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Congress must close Medicare gaps in access to non-drug pain management

The Hill logo The Hill 7/24/2022 Michele Maiers, opinion contributor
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As our population ages and the opioid crisis continues to ravage our communities, increasing access to high-value, non-pharmacologic options for managing pain and chronic disease must be a top priority for Congress. Current Medicare coverage does not reflect the current guidelines for treatment of pain, and a straight-forward first step is to improve coverage for the 64 million Americans enrolled to better include chiropractic and acupuncture. 

Bipartisan solutions have already been introduced, but with the midterm elections approaching, the window for Congress to address current limitations within the Medicare program through reconciliation is closing. 

Chiropractic care and acupuncture are recommended in numerous best practice guidelines as first-line treatments for pain. Both are increasingly covered in commercial health plans, and patients are seeking non-drug approaches to managing their pain and chronic diseases.  

However, arbitrary limits on Medicare coverage mean that seniors — arguably one of the most important groups to consider when thinking about pain and chronic disease — don’t have access to the evidence-based, recommended care they deserve. The time is now for Congress to pass bipartisan legislation to create greater choice and better outcomes for patients, as well as projected cost savings to the system. 

Current Limitations  

The American College of Physicians (along with other reputable organizations) recommends both spinal manipulation and exercise (commonly delivered by chiropractic physicians) and acupuncture for common back pain, prior to prescription or over the counter drugs. One would expect Medicare coverage to reflect the current guidelines, ensuring our seniors have convenient, affordable access to the safest and most effective care. Unfortunately, that is not the case: arbitrary limits on interventions and visits restrict access for beneficiaries.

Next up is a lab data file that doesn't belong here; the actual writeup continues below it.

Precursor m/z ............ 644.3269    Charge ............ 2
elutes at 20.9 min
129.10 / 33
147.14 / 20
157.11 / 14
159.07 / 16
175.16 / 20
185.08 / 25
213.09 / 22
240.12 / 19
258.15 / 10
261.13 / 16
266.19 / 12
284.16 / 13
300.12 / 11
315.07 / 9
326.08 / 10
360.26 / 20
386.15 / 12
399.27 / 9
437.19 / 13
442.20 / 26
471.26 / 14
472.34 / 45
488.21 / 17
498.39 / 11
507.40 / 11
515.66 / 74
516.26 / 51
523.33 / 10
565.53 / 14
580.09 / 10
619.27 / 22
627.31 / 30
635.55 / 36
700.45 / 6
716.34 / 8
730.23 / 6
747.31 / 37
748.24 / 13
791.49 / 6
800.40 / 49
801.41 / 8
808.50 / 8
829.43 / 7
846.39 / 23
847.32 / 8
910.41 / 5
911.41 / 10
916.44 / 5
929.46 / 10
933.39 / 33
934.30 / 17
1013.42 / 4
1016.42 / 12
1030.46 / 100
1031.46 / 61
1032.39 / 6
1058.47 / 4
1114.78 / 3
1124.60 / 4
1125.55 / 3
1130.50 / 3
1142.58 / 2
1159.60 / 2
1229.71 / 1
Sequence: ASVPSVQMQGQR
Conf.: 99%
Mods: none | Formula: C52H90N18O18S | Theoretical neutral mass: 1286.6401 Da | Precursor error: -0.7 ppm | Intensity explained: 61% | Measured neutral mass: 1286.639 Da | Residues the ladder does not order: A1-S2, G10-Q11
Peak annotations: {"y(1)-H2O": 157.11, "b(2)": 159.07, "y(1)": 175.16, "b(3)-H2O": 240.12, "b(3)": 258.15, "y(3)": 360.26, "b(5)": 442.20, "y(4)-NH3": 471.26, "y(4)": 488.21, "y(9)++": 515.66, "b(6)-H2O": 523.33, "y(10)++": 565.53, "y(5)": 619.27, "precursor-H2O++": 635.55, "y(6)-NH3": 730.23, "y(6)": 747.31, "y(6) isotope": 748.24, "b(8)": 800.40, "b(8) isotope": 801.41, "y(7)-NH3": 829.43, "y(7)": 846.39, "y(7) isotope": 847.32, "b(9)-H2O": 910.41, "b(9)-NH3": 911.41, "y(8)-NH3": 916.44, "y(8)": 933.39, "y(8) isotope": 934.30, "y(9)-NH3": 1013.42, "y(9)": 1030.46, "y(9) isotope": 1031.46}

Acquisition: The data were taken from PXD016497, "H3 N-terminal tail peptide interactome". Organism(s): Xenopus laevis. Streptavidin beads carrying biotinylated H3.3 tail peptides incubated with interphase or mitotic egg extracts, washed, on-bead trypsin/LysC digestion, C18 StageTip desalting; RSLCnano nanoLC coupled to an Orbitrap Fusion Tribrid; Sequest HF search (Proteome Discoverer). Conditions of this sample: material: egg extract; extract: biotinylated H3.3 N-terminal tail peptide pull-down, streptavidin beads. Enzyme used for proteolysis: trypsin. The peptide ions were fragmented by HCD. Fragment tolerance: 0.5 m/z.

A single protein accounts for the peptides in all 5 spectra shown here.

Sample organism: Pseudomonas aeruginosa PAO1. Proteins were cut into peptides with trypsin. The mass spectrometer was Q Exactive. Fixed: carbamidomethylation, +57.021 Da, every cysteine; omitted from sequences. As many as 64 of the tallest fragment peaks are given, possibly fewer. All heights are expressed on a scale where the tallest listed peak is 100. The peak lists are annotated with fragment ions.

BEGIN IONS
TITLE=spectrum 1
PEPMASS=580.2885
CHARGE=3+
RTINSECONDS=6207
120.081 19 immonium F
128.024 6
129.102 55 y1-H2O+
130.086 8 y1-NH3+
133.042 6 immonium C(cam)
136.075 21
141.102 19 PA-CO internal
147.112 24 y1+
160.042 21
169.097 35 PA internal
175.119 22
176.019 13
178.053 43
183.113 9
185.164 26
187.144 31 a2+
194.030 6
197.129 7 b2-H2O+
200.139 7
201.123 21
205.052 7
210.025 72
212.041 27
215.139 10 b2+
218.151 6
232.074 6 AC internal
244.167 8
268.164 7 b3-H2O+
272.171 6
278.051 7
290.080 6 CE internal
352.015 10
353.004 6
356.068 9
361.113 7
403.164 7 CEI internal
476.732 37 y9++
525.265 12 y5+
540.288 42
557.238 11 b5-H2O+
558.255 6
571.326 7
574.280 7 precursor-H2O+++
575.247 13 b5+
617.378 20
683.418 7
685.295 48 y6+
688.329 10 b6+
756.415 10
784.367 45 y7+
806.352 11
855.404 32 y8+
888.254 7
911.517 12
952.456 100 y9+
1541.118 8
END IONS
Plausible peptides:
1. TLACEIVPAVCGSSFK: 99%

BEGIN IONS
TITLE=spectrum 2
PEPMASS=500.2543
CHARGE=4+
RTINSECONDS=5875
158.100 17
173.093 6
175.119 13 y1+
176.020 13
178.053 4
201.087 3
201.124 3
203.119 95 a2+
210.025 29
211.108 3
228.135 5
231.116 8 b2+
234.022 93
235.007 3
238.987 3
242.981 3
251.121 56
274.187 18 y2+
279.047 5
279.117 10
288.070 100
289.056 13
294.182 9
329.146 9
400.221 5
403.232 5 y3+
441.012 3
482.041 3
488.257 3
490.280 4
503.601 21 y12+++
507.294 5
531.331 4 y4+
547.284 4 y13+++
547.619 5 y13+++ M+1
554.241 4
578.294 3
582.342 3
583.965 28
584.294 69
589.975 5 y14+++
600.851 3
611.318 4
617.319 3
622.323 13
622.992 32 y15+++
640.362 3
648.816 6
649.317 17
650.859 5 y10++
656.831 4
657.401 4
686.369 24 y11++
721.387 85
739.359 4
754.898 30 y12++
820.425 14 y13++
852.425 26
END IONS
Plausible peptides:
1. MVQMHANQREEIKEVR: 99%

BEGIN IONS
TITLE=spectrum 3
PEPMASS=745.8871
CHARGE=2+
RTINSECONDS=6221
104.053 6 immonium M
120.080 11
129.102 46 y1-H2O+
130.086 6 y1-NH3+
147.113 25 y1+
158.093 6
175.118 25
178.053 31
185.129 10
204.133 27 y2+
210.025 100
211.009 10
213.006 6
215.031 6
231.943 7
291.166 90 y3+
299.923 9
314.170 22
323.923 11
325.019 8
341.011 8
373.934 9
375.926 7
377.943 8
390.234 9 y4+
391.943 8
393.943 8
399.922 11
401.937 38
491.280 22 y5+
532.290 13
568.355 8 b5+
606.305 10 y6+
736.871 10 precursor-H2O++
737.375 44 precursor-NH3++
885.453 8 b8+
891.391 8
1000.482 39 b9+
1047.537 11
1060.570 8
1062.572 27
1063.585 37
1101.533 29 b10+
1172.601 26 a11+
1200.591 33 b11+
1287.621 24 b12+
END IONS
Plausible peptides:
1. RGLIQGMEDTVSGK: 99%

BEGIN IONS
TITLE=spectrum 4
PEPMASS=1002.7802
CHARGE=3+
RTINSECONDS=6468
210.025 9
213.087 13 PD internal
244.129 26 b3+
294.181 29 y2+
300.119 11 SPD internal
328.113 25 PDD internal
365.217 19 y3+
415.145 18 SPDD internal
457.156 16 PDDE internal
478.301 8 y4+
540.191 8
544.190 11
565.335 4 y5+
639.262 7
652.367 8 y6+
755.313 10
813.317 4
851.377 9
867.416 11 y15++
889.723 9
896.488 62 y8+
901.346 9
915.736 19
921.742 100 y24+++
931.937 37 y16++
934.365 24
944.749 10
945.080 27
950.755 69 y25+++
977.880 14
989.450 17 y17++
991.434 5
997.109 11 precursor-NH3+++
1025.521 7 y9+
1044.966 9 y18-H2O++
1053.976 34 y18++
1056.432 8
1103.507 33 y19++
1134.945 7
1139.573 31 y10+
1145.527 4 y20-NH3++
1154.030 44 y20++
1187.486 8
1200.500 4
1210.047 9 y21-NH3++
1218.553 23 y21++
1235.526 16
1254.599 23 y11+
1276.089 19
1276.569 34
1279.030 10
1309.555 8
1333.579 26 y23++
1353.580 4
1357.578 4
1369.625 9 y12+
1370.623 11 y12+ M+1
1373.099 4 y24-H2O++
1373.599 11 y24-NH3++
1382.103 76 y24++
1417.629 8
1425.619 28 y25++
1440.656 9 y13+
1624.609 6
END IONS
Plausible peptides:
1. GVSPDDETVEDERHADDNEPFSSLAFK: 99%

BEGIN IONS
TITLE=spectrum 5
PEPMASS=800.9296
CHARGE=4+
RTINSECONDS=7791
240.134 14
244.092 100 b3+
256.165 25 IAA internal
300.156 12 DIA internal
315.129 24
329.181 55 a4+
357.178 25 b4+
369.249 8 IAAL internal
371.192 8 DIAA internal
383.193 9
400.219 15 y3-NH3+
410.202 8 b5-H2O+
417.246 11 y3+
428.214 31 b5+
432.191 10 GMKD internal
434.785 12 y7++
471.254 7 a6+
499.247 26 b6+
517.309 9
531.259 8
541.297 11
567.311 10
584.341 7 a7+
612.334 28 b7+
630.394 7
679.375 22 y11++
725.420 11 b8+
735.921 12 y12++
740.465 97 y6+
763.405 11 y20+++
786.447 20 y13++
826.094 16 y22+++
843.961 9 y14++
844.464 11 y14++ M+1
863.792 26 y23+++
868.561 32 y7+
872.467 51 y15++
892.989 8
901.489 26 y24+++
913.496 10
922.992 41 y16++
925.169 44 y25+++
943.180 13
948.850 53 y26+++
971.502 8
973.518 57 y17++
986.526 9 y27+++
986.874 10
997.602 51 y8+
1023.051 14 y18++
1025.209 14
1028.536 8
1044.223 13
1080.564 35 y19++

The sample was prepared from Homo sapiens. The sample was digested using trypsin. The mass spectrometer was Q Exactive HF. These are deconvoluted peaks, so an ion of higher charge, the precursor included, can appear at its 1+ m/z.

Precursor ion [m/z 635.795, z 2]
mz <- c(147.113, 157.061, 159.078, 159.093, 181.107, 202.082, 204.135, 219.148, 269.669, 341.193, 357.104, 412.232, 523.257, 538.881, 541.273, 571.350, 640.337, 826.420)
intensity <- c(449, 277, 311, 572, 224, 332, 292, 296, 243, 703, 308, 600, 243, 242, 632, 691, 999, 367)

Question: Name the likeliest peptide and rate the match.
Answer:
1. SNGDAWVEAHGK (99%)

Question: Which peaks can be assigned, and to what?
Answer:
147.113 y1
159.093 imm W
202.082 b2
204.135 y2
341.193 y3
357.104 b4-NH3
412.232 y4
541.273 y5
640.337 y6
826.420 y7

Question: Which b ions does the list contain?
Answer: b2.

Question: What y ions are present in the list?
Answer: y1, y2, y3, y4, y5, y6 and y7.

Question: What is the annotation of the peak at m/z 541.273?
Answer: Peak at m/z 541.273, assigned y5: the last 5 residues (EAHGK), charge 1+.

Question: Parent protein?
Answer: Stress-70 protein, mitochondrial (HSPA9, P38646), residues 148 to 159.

For example, chiropractic coverage in Medicare consists of a single service: spinal manipulation. Examinations, clinically necessary imaging, rehabilitation, and exercise are not covered benefits if delivered by a chiropractic physician, although they are covered if delivered by another provider type. This results in disrupted or delayed care, and higher out of pocket costs for the beneficiary.  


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Like chiropractic, early treatment with acupuncture for spinal pain has been shown to decrease the need for advanced imaging, invasive procedures, and opioid medications. However, beneficiaries are unable to receive acupuncture from most licensed acupuncturists, arguably the most expert in delivering this service. (CMS limits authorized providers to physicians or “auxiliary personnel” who must be supervised by a physician, physician assistant or nurse practitioner.)